“Foreign” researchers can’t ever entirely fit in; unless they’re passing, they’re always situated as Outsiders to the culture, as Cady Heron would be if she were a Namibian girl trying to understand the rules of American Girl World. But the actual Cady does fit in, almost instantly – she’s befriended by both the art freaks and the Plastics, and quickly starts reaping the benefits of Plasticdom, including increased social cachet and notoriety. Cady is able to be a participant researcher in a way that neither a white American observer of an “African” culture nor the reversal of that with a real African immigrant observing Girl World can adopt. And, not incidentally, a black Namibian girl researcher in the USA would be much lower down her environment’s hierarchy of power than a white American researcher in Africa observing cultures there would be.
It’s hard to make fun of gross foreign observer bullshit when your protagonist is both not actually foreign and ultimately sympathetic. I think having this participant researcher subject makes the movie super interesting (obviously), but I don’t think the movie gets to play it both ways, and it tries.
But what the movie does do very well is demonstrate the complexities of teen relationships. Regina’s fascination is not just her social power – it’s also her not inconsiderable charisma. Cady hates Regina, but can’t stop wanting Regina to like her. Gretchen tries to get closer to Regina even as she’s pushed away. Karen will talk about how Gretchen is “so annoying”, but she’s still the only one who will stand there, smiling, to catch Gretchen as she falls backwards. And all of these relationships can be resolved happily – not without conflict, but the movie’s ending points to these girls all finding something that works for them.
And then there’s the complex Janis+Damien/Cady relationship. Cady is, of course, entirely responsible for her own actions. But Janis, despite liking Cady, is not a particularly good friend to her at the beginning of their relationship. Instead, she treats Cady as a tool she can manipulate for her own amusement with little thought to the consequences for Cady herself, whether it be blowing off class so Janis can get to know the new girl better or joining the Plastics so that Cady can entertain her with “all the dumb stuff Regina said”. And Damien, though he doesn’t instigate any of these activities, actively abets them, by confirming that Health is taking place in “the back building” and lending Cady his pink shirt.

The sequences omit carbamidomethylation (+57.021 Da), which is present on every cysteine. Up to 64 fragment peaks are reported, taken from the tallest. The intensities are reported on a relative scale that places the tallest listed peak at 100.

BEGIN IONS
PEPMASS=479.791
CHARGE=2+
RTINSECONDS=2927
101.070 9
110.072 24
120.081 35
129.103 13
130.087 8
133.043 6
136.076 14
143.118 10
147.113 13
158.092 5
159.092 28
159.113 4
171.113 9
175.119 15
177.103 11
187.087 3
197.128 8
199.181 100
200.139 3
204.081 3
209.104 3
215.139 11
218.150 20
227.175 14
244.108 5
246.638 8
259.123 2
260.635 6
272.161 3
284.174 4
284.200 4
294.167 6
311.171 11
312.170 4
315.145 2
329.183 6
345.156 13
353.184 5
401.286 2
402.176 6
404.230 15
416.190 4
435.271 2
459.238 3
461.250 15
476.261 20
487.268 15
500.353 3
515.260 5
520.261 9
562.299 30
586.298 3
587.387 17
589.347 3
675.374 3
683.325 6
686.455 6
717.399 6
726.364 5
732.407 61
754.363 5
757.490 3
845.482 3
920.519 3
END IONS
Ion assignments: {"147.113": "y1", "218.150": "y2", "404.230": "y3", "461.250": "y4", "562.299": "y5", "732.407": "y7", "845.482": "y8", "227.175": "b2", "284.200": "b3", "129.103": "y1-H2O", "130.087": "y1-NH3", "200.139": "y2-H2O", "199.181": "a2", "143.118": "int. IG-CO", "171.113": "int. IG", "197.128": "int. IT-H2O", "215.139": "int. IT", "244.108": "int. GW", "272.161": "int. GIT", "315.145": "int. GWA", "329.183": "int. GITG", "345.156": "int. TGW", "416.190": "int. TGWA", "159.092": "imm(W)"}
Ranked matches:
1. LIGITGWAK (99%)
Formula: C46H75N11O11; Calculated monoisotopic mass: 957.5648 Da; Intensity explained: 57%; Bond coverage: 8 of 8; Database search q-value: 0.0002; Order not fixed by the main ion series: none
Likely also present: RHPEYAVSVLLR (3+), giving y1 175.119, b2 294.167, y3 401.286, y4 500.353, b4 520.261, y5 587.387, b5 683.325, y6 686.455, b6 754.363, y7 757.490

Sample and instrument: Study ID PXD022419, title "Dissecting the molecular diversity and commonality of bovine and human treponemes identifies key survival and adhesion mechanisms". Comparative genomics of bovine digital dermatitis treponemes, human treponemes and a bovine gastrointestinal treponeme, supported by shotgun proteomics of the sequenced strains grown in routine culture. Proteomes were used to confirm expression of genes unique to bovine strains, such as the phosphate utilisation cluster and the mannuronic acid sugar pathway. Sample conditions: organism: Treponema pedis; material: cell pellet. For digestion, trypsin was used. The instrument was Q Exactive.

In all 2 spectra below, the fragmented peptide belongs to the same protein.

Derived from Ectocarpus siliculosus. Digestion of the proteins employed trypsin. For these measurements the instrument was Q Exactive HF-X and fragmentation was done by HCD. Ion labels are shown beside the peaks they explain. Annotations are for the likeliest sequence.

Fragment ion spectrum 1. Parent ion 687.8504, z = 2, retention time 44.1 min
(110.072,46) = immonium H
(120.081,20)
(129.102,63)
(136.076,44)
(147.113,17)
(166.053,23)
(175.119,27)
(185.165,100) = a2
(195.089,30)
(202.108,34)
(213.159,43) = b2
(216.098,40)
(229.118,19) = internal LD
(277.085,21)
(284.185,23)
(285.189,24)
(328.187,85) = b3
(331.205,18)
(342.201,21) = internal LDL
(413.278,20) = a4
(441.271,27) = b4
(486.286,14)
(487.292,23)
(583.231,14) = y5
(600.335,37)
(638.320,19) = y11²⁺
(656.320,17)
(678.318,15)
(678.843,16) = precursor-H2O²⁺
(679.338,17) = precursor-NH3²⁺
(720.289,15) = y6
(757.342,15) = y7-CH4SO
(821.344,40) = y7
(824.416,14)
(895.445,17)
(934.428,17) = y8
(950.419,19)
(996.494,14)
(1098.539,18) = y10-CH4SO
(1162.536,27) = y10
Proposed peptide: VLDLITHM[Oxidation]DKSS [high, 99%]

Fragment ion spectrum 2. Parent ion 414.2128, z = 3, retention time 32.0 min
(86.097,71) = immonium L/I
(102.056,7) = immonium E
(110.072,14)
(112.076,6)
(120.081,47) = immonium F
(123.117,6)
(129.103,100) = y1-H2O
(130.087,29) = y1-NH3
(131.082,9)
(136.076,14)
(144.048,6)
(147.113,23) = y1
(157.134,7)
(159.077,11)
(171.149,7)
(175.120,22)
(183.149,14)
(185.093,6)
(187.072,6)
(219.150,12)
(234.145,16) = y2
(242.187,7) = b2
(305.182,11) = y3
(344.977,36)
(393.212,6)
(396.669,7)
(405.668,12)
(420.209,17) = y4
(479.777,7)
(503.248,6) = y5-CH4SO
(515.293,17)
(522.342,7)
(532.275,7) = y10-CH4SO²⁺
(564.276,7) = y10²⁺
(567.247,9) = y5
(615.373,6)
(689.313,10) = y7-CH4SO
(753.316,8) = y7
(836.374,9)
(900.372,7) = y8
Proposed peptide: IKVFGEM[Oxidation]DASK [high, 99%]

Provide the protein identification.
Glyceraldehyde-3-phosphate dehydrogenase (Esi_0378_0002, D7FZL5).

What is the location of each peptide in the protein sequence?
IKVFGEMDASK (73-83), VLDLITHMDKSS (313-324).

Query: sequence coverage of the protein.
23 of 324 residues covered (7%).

Janis justifies her actions by claiming that, unlike Cady, at least she’s upfront about being a mean girl, but she’s really not in the right here, and Cady is right to call her on it – although immediately destroys her case by claiming it’s because Janis is “in love with [her]“.
So all is not black and white in Girl World. The Mean Girls aren’t entirely Mean, and the friendly people aren’t entirely on your side. You can’t just be an observer, and it’s not wise to be an uncritical participant. What’s needed in Girl World (and every world) is critical thinking about what you want, and why, and how you can ethically get it.
- The book the movie is based on is called Queen Bees and Wannabes. I’ve read it, and I think it comes across as really good ethnography wrapped in a self-help package: Rosalind Wiseman, despite not being a teen girl herself any more, approaches the subject with compassion and empathy. She foregrounds the book with auto-ethnography (which I think is the first step of a decent ethnographer) recounting her own teenage experiences as a member of a popular clique, an experience that trained her for her first longterm – and abusive – romantic relationship. She doesn’t shy away from admitting she doesn’t have all the answers for every situation, and she treats her subjects (teen girls) with respect and understanding, including a number of statements in their own words.
Wiseman also pays attention to the way class, race, and sexuality intersect with impossible beauty standards and social power among teenage girls (not so much as regards how they intersect with levels of ability, which is a shame). She wants girls to grow up as critical thinkers, making smart choices based upon an understanding of their desires, interests, and options. And she encourages parents to engage in auto-ethnography and “check their baggage”; to consider how their own teen experiences might be impacting their parenting. So, you know, I love her and I want to marry her, but failing that I am cool with buying all her books and heroically stealing character points from them for my work.
- Can I get a shoutout for Kevin Gnapoor? He knows exactly who he is and what he wants, and is consequently the most secure person in the entire movie – and the one who is calmest about his position as a sexual being (Damien being a close second – he’s fine being queer, and only reacts angrily to other people being assholes about it). Despite Ms Norbury claiming that she wants Cady to join Mathletes so that they can “meet a girl”, Kevin is not only secure enough in himself to turn down one of the most popular and prettiest girls in the school, he has firm ideas about what he wants, which he has articulated to himself and others – including a personal policy to only date women of colour. Also he is a badass MC.
What have I missed, Internets? What have I got wrong? Let’s talk teen movies!
* You know, that really big country with the tigers.
**I found what looks an awful lot to me like the original script online, which isn’t nearly so problematic in this “Africa is a country” respect. There it says that Cady had actually spent the last four years in “a hut in Namibia”***, and also reveals that Cady had “lived in nine countries on three continents”.
*** The hut part, kind of problematic. Real estate listings in Namibia, y’all.